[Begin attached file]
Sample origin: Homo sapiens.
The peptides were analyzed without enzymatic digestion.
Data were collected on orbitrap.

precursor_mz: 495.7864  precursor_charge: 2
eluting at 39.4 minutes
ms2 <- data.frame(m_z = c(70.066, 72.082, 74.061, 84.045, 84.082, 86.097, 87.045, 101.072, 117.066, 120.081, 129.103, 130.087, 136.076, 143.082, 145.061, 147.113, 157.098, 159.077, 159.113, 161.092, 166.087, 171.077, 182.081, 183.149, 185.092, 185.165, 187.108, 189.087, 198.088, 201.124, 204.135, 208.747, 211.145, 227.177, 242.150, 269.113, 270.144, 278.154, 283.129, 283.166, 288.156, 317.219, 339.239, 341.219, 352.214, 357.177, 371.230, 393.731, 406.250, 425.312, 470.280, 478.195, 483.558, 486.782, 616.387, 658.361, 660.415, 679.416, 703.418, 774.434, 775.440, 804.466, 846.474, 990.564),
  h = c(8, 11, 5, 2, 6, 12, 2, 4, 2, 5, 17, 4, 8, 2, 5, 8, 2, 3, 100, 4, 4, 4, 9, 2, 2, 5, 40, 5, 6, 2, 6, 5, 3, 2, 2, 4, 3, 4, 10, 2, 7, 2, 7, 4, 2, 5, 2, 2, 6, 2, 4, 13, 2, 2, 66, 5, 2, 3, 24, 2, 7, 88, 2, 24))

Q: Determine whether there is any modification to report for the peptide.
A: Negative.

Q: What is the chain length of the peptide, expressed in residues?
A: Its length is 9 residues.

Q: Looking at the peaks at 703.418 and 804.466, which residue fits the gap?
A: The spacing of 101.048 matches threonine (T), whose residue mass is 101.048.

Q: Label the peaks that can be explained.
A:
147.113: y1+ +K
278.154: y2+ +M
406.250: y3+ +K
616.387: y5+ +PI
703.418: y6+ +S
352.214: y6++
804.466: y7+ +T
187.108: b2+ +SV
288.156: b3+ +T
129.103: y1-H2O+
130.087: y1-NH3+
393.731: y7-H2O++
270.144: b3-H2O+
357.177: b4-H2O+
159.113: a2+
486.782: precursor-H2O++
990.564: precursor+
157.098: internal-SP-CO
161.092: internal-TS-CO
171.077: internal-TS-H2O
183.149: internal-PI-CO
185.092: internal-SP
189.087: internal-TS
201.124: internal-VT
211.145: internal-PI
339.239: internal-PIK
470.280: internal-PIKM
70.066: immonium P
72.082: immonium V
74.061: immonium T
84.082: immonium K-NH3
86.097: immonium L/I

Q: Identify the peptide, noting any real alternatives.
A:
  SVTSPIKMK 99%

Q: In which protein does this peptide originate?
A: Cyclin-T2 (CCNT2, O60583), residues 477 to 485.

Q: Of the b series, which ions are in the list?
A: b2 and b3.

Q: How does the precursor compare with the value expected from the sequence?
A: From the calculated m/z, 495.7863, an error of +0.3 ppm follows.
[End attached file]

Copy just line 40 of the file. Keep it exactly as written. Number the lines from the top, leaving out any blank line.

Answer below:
211.145: internal-PI